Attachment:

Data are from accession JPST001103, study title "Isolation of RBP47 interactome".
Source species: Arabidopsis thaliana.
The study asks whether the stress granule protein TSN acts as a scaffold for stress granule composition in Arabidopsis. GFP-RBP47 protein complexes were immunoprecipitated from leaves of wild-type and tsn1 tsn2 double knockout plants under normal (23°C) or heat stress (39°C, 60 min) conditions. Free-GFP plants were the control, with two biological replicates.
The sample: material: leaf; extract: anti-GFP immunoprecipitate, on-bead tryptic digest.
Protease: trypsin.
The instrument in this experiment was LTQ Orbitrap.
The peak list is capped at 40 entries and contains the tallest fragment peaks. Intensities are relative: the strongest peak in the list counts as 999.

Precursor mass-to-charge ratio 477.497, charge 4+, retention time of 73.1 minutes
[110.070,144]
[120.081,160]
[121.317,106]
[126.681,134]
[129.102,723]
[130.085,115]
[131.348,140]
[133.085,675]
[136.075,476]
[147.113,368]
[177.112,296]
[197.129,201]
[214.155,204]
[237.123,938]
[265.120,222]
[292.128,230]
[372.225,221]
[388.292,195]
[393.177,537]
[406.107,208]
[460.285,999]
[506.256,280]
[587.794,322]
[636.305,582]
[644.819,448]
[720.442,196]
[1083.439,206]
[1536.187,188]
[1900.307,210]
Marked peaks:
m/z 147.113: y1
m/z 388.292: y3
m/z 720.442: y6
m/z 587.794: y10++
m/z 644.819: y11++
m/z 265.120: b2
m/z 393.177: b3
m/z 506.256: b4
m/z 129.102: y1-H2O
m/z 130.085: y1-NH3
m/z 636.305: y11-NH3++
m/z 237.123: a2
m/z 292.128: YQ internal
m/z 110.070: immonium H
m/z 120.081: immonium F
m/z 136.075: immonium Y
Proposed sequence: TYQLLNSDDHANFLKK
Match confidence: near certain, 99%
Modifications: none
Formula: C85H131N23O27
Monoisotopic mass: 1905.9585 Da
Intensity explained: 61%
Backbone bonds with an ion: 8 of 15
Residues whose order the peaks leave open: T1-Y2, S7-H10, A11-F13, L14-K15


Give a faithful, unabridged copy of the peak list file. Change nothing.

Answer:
Data are from accession JPST001103, study title "Isolation of RBP47 interactome".
Source species: Arabidopsis thaliana.
The study asks whether the stress granule protein TSN acts as a scaffold for stress granule composition in Arabidopsis. GFP-RBP47 protein complexes were immunoprecipitated from leaves of wild-type and tsn1 tsn2 double knockout plants under normal (23°C) or heat stress (39°C, 60 min) conditions. Free-GFP plants were the control, with two biological replicates.
The sample: material: leaf; extract: anti-GFP immunoprecipitate, on-bead tryptic digest.
Protease: trypsin.
The instrument in this experiment was LTQ Orbitrap.
The peak list is capped at 40 entries and contains the tallest fragment peaks. Intensities are relative: the strongest peak in the list counts as 999.

Precursor mass-to-charge ratio 477.497, charge 4+, retention time of 73.1 minutes
[110.070,144]
[120.081,160]
[121.317,106]
[126.681,134]
[129.102,723]
[130.085,115]
[131.348,140]
[133.085,675]
[136.075,476]
[147.113,368]
[177.112,296]
[197.129,201]
[214.155,204]
[237.123,938]
[265.120,222]
[292.128,230]
[372.225,221]
[388.292,195]
[393.177,537]
[406.107,208]
[460.285,999]
[506.256,280]
[587.794,322]
[636.305,582]
[644.819,448]
[720.442,196]
[1083.439,206]
[1536.187,188]
[1900.307,210]
Marked peaks:
m/z 147.113: y1
m/z 388.292: y3
m/z 720.442: y6
m/z 587.794: y10++
m/z 644.819: y11++
m/z 265.120: b2
m/z 393.177: b3
m/z 506.256: b4
m/z 129.102: y1-H2O
m/z 130.085: y1-NH3
m/z 636.305: y11-NH3++
m/z 237.123: a2
m/z 292.128: YQ internal
m/z 110.070: immonium H
m/z 120.081: immonium F
m/z 136.075: immonium Y
Proposed sequence: TYQLLNSDDHANFLKK
Match confidence: near certain, 99%
Modifications: none
Formula: C85H131N23O27
Monoisotopic mass: 1905.9585 Da
Intensity explained: 61%
Backbone bonds with an ion: 8 of 15
Residues whose order the peaks leave open: T1-Y2, S7-H10, A11-F13, L14-K15